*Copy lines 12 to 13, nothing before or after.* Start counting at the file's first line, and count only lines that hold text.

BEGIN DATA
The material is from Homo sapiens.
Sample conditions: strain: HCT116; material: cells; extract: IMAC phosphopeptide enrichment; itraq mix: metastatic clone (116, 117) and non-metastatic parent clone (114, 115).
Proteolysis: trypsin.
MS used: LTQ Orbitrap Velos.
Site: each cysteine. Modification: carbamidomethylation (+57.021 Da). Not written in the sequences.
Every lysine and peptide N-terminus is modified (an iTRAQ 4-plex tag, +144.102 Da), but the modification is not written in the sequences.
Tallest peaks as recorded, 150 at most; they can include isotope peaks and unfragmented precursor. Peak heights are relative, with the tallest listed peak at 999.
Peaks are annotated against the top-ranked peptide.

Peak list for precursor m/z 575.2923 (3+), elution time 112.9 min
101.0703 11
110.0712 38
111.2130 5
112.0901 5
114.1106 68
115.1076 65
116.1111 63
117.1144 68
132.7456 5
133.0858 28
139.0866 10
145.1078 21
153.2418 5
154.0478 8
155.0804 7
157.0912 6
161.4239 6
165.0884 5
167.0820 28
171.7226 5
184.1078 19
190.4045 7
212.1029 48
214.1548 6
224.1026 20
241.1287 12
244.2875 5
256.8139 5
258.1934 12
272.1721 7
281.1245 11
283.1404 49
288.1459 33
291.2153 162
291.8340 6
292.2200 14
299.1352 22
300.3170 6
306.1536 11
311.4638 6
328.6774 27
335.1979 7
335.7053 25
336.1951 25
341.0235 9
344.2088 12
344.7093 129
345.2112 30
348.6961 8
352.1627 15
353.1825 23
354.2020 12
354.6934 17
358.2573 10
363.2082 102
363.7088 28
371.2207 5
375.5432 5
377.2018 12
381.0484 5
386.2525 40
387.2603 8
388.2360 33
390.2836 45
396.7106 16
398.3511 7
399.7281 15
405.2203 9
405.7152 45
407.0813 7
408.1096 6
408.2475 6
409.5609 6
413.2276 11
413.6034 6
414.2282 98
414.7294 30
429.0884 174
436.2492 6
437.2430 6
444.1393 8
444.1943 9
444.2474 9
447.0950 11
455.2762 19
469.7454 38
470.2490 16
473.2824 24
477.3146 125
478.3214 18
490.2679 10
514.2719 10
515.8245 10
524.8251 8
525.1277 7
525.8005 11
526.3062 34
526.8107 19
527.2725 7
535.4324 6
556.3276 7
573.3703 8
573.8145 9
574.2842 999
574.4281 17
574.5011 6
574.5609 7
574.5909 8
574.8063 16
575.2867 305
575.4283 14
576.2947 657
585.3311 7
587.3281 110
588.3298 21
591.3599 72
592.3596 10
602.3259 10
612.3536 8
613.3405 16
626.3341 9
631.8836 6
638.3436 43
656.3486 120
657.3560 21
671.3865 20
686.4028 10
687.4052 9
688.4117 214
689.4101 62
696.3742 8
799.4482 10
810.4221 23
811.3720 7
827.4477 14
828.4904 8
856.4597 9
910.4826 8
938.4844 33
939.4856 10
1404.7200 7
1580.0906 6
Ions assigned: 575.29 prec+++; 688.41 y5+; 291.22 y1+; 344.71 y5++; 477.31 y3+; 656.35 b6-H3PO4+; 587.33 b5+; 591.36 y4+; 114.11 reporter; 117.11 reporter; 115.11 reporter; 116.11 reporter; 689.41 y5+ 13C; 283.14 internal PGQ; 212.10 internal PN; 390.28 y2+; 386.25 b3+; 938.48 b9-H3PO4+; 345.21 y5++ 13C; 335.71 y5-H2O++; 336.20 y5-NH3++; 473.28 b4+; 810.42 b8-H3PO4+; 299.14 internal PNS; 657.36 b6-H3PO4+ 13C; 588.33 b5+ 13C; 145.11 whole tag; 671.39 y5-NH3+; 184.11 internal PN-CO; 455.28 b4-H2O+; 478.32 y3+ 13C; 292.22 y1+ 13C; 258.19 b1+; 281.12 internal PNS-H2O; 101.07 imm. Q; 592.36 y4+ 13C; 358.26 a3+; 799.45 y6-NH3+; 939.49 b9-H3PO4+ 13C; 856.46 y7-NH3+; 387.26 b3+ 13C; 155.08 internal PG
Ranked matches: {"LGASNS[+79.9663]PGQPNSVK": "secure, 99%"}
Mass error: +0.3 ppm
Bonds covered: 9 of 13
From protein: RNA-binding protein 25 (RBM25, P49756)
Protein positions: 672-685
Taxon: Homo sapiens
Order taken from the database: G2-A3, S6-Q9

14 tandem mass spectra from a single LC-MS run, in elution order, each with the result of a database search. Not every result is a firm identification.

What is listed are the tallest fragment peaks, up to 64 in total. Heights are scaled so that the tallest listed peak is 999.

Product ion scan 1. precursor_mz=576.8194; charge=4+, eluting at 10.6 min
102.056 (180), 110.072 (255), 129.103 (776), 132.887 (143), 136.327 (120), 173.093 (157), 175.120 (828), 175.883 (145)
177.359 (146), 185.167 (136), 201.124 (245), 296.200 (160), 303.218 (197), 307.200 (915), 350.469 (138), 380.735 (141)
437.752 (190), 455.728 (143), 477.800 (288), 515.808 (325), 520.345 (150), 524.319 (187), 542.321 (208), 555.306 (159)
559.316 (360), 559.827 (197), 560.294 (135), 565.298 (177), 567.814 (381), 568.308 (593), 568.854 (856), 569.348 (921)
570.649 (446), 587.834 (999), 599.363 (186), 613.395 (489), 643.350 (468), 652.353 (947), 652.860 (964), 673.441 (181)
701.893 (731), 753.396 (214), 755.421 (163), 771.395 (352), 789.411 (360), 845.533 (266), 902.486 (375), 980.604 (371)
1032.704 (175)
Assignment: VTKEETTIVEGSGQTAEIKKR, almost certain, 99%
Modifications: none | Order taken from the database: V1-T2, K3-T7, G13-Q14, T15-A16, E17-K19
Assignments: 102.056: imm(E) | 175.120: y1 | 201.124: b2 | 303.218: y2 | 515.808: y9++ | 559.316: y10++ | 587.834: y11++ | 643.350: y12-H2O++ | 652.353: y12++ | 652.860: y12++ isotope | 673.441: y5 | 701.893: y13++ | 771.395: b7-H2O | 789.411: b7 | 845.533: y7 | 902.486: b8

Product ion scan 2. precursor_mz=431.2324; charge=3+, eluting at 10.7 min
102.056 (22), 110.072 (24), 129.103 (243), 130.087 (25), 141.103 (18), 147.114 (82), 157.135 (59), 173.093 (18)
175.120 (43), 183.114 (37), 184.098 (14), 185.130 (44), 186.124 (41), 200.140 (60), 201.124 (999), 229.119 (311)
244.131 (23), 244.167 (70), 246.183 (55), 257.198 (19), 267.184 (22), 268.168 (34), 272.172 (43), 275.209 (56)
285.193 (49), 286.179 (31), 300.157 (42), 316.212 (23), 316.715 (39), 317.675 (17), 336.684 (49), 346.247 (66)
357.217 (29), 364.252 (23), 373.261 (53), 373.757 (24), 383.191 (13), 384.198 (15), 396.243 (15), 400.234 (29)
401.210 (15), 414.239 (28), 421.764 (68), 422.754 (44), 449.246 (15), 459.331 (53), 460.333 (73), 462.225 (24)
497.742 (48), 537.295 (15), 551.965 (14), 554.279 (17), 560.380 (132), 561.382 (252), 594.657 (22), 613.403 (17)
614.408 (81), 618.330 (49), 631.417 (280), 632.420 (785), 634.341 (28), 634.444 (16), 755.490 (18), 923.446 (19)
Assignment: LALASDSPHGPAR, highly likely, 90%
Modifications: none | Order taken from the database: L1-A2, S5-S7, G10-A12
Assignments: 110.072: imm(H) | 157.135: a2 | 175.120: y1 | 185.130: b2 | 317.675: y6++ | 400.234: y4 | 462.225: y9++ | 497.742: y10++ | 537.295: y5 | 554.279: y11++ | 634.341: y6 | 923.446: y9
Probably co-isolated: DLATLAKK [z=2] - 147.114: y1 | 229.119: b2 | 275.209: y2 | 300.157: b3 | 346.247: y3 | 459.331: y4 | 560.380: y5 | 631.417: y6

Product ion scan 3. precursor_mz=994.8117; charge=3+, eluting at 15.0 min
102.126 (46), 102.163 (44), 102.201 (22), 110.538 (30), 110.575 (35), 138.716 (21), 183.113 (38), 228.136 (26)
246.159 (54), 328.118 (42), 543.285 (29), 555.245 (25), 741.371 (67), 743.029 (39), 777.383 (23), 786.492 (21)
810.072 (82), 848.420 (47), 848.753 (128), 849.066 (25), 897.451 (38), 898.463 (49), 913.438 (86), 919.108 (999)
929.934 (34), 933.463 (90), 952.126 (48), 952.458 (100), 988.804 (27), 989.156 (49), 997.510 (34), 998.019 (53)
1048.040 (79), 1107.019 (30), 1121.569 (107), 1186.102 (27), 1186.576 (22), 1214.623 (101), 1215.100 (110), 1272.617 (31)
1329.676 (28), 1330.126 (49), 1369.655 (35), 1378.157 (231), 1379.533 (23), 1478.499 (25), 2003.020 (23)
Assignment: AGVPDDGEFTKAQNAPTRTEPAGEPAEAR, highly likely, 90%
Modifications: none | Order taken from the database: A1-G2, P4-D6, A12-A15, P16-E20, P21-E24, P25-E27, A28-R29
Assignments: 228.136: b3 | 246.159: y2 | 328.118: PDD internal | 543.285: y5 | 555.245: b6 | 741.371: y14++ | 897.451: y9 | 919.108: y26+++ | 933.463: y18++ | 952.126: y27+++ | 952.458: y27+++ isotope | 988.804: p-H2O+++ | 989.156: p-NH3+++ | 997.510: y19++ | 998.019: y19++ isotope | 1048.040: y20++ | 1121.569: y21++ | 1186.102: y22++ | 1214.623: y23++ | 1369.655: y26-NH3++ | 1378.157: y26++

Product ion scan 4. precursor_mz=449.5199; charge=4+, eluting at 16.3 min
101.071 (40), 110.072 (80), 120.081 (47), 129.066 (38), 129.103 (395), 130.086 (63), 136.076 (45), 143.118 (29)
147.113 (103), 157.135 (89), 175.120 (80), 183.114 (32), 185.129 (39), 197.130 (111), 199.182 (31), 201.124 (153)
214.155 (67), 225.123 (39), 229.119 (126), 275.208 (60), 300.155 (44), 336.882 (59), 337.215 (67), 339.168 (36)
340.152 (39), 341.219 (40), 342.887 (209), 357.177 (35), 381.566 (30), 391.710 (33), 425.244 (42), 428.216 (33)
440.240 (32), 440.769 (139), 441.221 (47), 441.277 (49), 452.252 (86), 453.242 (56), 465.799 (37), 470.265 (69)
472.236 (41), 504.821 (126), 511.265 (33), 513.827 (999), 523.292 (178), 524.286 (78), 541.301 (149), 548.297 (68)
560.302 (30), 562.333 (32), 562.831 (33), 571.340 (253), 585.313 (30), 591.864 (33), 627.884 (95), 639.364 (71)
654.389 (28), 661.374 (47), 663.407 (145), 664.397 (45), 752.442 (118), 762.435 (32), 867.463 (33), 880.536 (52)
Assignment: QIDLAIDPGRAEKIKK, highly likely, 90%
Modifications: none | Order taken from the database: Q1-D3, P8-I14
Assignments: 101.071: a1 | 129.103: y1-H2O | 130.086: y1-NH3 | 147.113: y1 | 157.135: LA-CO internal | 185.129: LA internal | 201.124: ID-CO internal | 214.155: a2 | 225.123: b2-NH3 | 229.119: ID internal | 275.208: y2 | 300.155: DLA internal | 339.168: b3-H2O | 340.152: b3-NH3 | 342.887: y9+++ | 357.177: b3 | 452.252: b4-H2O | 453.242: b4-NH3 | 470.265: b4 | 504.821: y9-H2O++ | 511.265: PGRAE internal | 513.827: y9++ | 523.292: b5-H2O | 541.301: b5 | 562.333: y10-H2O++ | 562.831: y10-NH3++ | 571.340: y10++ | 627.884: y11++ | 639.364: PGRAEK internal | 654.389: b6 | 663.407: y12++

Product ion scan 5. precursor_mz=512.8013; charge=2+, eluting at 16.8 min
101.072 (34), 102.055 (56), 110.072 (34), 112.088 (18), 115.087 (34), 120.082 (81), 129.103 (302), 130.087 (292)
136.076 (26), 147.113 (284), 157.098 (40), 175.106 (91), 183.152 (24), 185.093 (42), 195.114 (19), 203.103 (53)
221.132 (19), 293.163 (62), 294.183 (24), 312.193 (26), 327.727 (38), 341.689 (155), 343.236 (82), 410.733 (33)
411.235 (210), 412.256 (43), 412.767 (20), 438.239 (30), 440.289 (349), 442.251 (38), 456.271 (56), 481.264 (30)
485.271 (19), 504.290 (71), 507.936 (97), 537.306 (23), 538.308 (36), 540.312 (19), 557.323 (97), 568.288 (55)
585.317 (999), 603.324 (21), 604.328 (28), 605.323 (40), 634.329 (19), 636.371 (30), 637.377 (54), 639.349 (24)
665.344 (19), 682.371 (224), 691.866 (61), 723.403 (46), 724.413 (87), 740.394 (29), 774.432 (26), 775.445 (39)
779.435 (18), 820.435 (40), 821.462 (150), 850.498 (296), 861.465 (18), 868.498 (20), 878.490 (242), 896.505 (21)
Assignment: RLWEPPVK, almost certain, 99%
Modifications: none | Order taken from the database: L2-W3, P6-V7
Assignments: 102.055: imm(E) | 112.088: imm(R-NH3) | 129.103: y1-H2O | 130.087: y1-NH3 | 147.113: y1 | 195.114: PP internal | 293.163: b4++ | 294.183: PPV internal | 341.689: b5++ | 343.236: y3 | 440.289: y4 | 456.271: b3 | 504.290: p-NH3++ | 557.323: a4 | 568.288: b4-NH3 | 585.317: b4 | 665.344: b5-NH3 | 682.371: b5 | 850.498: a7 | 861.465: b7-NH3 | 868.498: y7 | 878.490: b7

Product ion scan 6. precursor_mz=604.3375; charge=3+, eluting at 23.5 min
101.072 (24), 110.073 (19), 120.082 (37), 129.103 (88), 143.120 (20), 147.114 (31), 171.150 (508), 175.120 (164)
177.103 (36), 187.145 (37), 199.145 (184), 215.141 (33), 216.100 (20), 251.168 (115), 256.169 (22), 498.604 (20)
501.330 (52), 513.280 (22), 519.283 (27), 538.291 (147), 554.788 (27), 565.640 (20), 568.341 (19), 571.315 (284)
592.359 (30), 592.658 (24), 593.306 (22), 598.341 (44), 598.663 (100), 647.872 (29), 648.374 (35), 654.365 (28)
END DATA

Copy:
111.2130 5
112.0901 5